Listen To:


Selected MP3s of guitar instrumentals, jazz, big band, and classic easy listening from the original vinyl.

Welcome to Guitars & All That Jazz

Welcome to Guitars & All That Jazz

Guitars & All That Jazz was a radio station that webcast via Live365 for 11 years, ending in June 2011. The playlist consisted of guitar instrumentals, jazz, big band, early rock 'n' roll, lounge music and classic easy listening.

I hope to share some of this music with you via this blog. Most of it will be taken from the original vinyl (LPs and 45s) , cassettes and the occasional commercially unavailable CD.

Here's hoping you'll find something to enjoy. Please note files are available only for a limited time.

I urge you to purchase the digital version of the albums featured, either on CD or via download, wherever possible.

Listen to the Music
There are now two music streams. Click the appropriate player to the right.
1. Guitars & All That Jazz: Five hours of the best in jazz, guitars and other instrumental gems. New songs are added weekly.
2. Tiki Shores: Music to sweep you away to a tropical isle, a South American dance floor or a bossa nova on the beach at Rio. About 4.5 hours of classic exotica music, Latin rhythms and bossa nova.

Monday, June 30, 2014

Tiny Bradshaw - Heavy Juice (single)


The career of bandleader Tiny Bradshaw (1905-1958) spanned both the swing and rhythm-and-blues eras. He made his first recordings under his own name for Decca in 1934.

Bradshaw struggled over the next decade or so and when he got his band into the recording studio again, in 1944, he'd more or less left swing behind, opting for jump blues and R&B.

All of Bradshaw's best known R&B sides were cut for King Records in Cincinnati, with the majority coming between 1950 and 1954.

The instrumental Heavy Juice came out in 1953 and was reasonably successful as a followup to Bradshaw's big hit of 1952, Soft. Saxophonist Red Prysock is listed as co-writer of Heavy Juice and since he was a member of Bradshaw's band around this time, I'm assuming it's him playing the brief, but rousing, sax solo.

Heavy Juice



Most of the sides that Bradshaw recorded for King are available on Heavy Juice: The King Recordings 1950-55, a 32-track CD compilation issued by Rev-Ola in 2006.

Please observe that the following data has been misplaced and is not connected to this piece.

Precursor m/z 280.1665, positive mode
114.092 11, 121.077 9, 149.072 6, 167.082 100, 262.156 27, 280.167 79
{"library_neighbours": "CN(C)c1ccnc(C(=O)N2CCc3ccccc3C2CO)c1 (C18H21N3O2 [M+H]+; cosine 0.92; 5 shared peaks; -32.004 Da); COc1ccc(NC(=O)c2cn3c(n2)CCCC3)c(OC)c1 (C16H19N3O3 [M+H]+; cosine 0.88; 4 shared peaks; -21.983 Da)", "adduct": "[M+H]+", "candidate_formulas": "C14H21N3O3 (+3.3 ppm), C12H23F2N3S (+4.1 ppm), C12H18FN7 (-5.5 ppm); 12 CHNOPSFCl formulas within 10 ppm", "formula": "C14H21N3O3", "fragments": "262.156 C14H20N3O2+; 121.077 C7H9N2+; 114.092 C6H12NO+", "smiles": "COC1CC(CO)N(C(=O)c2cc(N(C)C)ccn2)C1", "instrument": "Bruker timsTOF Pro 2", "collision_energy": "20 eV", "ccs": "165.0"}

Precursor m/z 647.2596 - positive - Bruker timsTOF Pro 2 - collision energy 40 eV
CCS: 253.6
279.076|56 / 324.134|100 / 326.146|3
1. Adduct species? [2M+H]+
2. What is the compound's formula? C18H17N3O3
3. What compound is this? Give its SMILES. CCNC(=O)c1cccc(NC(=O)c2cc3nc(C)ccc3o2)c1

The CD is out of print, but copies appear to be still available from the long-established and reliable Raucous Records, based in the United Kingdom. Postage rates for international customers are reasonable and the price ends up being half of what most North American sources are charging.

Bradshaw's King recordings are available on a number of download collections. I'd probably opt for The EP Collection... Plus, from the British See For Miles label, primarily because of the company's reputation for quality recordings.

I mentioned this one earlier -- Bradshaw's 1952 hit, Soft.


Friday, June 27, 2014

The Windmill Orchestra - Instrumental Gold


Instrumental Gold was a TV-advertised double-LP set issued in Canada in 1976 on the Windmill label. The tracks were recorded in England and credited to the Windmill Orchestra. The tunes ranged from instrumental rock to easy listening and movie and TV themes.

A similar Instrumental Gold set with almost exactly the same cover was issued by Warwick in the U.K. the same year. It was also advertised on TV.


The track listing was different from the Canadian version, but a few cuts appeared on both releases. However, the U.K. release, on a single LP, credited the tracks individually to various artists, including the Bev Phillips Orchestra, Terry Walsh and the Phantoms and Don Lusher and His Trio.

The British version was issued in Germany in 1978 by K-Tel with this cover.


Anyway, back to the Canadian version. This release contained several then-recent movie and TV themes that were not included in the U.K., including Shaft, S.W.A.T. and The Rockford Files.

The Rockford Files



The Windmill Orchestra take on the Theme from The Rockford Files is very close to that of the original by Mike Post.


Wednesday, June 25, 2014

Bud Shank - California Dreamin'


Alto saxophonist and flutist Bud Shank (1926-2009) helped define the "cool jazz" sound that developed on the U.S. West Coast in the 1950s. Later he was the among the musicians who introduced North American audiences to Brazilian music.